It’s hard to find any green grass on either side of the fence, and Mike Johanns is for doing whatever it takes to get drought relief to ranchers in Nebraska and other states.
But the state’s Republican senator made it clear in a Thursday conference call that he’s not for pulling back on the federal ethanol mandate to conserve corn for livestock use.
“What I’ve been telling people is that I really believe we should not act now on the Renewable Fuels Standard,” Johanns said. “We need to sit tight and see what this crop ends up looking like.”
More of the attention to the drought drama is swinging toward Washington because of the feed/fuel debate and because emergency help for the livestock sector is included in the House version of a farm bill that might not be acted on ahead of a scheduled Aug. 4 recess.
The drought’s impact on 2013 food prices also is getting closer scrutiny.
Congressional inaction is not acceptable to Sandhills rancher Susan Luebbe, whose growing list of woes includes shriveling pastures, a poor hay harvest, tumbling prices for the fall calf crop, and a range fire still on the loose in Keya Paha, Cherry and Brown counties.
“We need help yesterday,” Luebbe said.
In acknowledging the lawmaking situation in the House, Johanns said it might be time to carve livestock help out of the farm bill and make it separate legislation.
“We have a problem here that needs to be solved,” he said. “There are livestock programs that would help with the drought that are not funded for this year.”
One prospect is an indemnity program for heat-related death losses in feedlots, and another is emergency money to buy forage for cattle that have run out of grass.
“We’ve had livestock losses already,” Johanns said, “and somehow we’ve got to figure out where that help comes from.”
Dan Steinkruger, whose Farm Service Agency staff probably would be involved in administering help to the livestock sector, said he’s not heard of large death losses in Nebraska feedlots so far, “but I’m sure they’re running higher than normal just due to the heat and stress.”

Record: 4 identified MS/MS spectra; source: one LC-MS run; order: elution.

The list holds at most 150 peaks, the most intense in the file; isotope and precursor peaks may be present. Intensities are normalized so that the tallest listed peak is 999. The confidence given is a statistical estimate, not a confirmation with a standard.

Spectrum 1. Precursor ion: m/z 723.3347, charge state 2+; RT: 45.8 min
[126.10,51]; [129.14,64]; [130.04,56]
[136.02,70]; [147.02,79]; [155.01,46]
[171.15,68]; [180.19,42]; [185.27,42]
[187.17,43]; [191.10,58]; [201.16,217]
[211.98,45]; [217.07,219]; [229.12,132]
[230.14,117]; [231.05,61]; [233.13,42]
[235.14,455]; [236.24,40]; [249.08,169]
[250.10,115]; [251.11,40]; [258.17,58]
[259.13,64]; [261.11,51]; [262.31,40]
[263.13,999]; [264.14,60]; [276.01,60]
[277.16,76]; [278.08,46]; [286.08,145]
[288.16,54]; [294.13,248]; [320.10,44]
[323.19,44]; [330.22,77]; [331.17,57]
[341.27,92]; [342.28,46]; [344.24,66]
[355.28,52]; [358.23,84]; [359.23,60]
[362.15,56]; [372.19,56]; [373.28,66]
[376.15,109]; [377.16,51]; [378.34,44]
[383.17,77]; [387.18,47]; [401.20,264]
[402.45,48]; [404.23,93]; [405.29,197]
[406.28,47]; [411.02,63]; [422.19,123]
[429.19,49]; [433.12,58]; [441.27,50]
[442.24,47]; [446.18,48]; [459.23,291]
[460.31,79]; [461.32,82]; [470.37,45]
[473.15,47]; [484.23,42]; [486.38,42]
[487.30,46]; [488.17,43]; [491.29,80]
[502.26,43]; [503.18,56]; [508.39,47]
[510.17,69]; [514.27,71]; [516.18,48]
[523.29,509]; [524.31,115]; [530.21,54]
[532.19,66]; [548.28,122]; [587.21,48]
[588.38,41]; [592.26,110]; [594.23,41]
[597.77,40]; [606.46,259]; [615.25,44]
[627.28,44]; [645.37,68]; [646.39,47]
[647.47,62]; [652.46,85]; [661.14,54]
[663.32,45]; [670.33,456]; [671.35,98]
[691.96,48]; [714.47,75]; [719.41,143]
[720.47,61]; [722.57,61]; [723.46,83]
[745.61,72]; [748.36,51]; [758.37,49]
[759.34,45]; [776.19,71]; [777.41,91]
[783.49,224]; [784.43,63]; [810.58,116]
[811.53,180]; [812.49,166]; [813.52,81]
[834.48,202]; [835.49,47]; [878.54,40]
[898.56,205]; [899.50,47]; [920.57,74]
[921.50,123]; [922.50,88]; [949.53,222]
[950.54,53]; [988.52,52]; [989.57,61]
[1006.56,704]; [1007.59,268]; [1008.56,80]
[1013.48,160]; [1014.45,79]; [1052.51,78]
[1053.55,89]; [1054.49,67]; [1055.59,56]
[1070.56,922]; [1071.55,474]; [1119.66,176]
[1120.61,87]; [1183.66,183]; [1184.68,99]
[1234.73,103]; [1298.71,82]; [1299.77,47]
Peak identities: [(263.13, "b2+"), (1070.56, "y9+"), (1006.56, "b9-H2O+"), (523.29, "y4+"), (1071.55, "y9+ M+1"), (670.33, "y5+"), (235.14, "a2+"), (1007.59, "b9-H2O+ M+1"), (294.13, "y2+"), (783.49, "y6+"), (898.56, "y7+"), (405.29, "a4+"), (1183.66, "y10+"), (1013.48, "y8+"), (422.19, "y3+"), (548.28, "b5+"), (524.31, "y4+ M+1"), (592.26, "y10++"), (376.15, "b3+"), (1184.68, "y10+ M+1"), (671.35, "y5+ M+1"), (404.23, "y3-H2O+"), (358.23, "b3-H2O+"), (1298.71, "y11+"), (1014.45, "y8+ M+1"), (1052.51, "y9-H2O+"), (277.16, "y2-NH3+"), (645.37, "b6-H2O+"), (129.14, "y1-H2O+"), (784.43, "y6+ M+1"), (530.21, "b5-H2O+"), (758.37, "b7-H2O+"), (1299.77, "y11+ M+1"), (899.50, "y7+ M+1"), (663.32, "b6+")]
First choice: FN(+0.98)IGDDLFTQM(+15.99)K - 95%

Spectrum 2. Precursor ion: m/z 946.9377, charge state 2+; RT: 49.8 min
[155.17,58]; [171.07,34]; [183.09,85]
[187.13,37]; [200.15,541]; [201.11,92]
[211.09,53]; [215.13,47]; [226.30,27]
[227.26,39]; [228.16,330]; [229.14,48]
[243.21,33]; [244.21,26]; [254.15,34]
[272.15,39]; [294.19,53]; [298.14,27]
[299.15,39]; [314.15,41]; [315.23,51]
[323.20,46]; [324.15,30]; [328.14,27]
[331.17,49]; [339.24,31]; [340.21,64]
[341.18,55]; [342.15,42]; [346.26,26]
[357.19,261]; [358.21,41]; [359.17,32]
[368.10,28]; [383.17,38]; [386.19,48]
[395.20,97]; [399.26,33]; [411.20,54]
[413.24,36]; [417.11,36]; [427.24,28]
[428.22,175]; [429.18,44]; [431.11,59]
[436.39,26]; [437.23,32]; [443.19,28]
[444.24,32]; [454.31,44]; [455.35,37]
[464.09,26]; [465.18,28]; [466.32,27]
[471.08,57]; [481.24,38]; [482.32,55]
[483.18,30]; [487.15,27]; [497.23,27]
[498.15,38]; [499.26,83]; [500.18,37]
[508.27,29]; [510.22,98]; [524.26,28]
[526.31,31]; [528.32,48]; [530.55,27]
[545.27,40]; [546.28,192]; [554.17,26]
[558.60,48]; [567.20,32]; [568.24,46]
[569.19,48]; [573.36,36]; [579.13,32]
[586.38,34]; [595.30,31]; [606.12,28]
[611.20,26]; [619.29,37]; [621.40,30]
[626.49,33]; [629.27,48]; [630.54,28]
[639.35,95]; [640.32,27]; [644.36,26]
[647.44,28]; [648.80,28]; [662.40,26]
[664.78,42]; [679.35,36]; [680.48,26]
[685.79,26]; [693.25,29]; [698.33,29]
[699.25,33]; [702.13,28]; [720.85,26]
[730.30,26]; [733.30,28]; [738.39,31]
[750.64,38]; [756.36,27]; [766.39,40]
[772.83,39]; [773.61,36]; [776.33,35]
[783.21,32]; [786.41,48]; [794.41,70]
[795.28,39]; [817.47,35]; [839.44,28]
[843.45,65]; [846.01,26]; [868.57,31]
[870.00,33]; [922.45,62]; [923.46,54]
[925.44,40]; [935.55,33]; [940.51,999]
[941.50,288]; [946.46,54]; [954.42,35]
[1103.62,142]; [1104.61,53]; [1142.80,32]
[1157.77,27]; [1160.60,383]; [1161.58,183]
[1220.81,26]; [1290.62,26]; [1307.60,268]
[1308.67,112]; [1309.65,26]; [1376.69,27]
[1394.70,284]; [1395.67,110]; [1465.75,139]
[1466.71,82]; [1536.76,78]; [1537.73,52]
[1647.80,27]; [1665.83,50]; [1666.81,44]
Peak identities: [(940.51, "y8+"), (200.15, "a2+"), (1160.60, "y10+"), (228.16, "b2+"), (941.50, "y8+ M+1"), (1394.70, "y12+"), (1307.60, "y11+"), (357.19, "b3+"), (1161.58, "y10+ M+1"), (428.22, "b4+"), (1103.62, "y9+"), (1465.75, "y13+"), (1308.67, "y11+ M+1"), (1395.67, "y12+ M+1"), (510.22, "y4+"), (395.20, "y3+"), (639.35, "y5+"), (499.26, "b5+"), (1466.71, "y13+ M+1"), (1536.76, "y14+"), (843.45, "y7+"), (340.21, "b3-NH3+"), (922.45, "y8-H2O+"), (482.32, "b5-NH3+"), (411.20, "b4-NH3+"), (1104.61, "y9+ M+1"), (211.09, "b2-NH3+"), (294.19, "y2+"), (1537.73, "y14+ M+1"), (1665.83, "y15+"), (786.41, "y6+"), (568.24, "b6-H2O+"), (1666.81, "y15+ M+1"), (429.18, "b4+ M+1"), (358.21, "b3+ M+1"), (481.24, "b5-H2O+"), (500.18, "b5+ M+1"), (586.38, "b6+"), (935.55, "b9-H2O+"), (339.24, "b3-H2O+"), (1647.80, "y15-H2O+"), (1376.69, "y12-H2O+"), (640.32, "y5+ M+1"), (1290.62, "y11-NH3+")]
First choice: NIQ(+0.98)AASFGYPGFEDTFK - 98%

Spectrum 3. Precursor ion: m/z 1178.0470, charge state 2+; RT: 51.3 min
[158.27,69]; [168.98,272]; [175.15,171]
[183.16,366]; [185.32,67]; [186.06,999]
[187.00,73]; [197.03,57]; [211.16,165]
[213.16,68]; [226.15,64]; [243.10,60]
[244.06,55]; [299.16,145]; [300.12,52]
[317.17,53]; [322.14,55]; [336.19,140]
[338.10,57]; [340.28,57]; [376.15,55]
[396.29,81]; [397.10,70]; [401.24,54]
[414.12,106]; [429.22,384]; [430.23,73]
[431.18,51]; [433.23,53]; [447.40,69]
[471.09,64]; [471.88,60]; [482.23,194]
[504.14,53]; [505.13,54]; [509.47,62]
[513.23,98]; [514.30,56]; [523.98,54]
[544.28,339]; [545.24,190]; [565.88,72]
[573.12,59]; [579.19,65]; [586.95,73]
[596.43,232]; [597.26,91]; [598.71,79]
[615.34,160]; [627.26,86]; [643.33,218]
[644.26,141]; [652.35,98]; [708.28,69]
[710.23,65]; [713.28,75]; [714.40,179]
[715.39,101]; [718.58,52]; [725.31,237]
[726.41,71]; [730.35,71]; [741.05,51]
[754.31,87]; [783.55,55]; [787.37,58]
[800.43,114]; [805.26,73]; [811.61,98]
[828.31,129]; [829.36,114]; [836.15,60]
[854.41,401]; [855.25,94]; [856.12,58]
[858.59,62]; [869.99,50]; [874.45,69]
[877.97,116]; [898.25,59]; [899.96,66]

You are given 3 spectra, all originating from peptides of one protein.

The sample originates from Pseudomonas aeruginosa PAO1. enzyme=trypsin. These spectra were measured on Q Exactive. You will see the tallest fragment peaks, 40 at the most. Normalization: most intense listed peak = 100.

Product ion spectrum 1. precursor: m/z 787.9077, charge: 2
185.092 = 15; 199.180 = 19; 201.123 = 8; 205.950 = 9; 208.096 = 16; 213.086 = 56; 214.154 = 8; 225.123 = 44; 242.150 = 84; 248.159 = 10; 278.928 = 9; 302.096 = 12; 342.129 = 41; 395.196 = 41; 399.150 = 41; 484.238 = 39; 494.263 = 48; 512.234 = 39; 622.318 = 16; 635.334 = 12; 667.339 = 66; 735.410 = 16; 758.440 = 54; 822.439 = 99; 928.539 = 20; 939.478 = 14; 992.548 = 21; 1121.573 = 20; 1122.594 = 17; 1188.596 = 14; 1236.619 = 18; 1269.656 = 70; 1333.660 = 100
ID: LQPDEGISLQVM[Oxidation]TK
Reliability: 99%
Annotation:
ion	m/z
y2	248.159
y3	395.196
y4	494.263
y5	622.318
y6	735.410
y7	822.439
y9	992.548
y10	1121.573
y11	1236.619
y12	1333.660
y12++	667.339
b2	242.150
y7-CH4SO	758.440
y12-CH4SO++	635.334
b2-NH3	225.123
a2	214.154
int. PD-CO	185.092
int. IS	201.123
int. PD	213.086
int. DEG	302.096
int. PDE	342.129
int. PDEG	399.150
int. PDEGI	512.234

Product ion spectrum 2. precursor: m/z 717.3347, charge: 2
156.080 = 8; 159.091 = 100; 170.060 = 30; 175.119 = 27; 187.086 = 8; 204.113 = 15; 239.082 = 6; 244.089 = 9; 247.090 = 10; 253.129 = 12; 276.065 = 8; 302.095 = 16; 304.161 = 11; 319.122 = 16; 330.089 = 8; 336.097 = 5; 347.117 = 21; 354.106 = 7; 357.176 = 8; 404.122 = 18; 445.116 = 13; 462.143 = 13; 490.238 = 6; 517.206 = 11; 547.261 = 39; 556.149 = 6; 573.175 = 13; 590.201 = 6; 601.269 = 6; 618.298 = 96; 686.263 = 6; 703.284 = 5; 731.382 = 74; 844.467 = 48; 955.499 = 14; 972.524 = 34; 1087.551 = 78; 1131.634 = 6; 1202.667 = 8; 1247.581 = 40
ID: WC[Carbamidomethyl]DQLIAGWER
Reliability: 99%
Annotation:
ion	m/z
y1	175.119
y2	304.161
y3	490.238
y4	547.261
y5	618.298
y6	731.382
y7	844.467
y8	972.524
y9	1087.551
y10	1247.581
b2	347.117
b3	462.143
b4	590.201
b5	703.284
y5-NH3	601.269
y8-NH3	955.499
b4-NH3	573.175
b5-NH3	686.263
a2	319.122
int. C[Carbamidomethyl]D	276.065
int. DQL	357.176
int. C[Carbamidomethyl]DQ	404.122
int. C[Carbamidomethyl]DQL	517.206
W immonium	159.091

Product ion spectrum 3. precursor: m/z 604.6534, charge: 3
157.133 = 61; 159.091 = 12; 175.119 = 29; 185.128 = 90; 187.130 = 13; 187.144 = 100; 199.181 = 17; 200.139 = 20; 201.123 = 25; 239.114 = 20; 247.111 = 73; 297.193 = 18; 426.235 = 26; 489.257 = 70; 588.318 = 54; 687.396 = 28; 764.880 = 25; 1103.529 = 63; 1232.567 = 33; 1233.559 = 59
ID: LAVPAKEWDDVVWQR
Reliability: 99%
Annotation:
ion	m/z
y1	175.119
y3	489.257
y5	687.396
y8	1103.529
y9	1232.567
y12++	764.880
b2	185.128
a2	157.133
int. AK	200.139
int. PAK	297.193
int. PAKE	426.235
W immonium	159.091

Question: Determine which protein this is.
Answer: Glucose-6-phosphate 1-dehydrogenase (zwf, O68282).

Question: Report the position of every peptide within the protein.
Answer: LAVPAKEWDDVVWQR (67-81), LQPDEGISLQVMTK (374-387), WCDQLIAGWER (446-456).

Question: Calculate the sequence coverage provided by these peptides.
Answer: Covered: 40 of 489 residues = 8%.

The Nebraska Farm Bureau Federation and the Nebraska Farmers Union, often at odds on matters of farm policy, both sided with Johanns later Thursday in the ethanol-livestock debate.
Farm Bureau President Steve Nelson of Axtell voiced sympathy for the livestock side of the farm economy.
“But the main point I’ve been making,” Nelson said, “is that the problem we have here is the result of Mother Nature and the result of the drought. I don’t believe it’s the result of one particular action or one particular sector.”
Tinkering with the ethanol mandate and its 2012 requirement of 13.2 billion gallons of renewable fuel could create more problems than it solves down the road, he said.
Any short-term action would have to come from the Environmental Protection Agency, which presides over the fuel standard.
Nelson noted that some ethanol plants already have curtailed operations “and the market has a way of effecting these changes.”
Farmers Union President John Hansen said any harm done to the state’s two-dozen ethanol plants won’t stop there.
“The additional productive capacity of agriculture -- and, in particular, corn -- has put us in a position where we either have to find a home for this product or it will flood the market and put us out of business,” Hansen said.
The outlook for corn to keep ethanol plants in operation and cattle in good condition through the winter wouldn’t look so dire if the federal government went back to maintaining a grain reserve, he said.
“Now that it’s stopped raining and we’re getting lots of days of 100-degree heat, we’re once again reacquainted with how vulnerable we are,” Hansen said.
Nelson said Farm Bureau members would prefer that the House pass a farm bill with livestock relief in it. But the sense of urgency is growing almost by the hour.
“Really, every day that we don’t get a general rain, I think we see some pretty significant deterioration in crops. And anything that’s left on grazing land is just going to be pretty much gone.”
Citing “a crying need across the board to get a farm bill passed,” Hansen voiced his opposition to turning livestock relief into separate legislation.
“If they do carve it off, it doesn’t fix the overall problem.”
The Nebraska Cattlemen want the ethanol mandate removed to create what its members see as fairer competition for tight corn supplies.
But Johanns’ Democratic counterpart, Ben Nelson, also issued a statement Thursday afternoon calling EPA adjustment of the Renewable Fuels Standard “the wrong approach.”
Nelson cited Iowa State University research that showed only a modest impact on corn prices.
“Also,” Nelson said, “with the rise in grain prices, we are seeing the ethanol industry contract due to market conditions, just like our livestock producers.”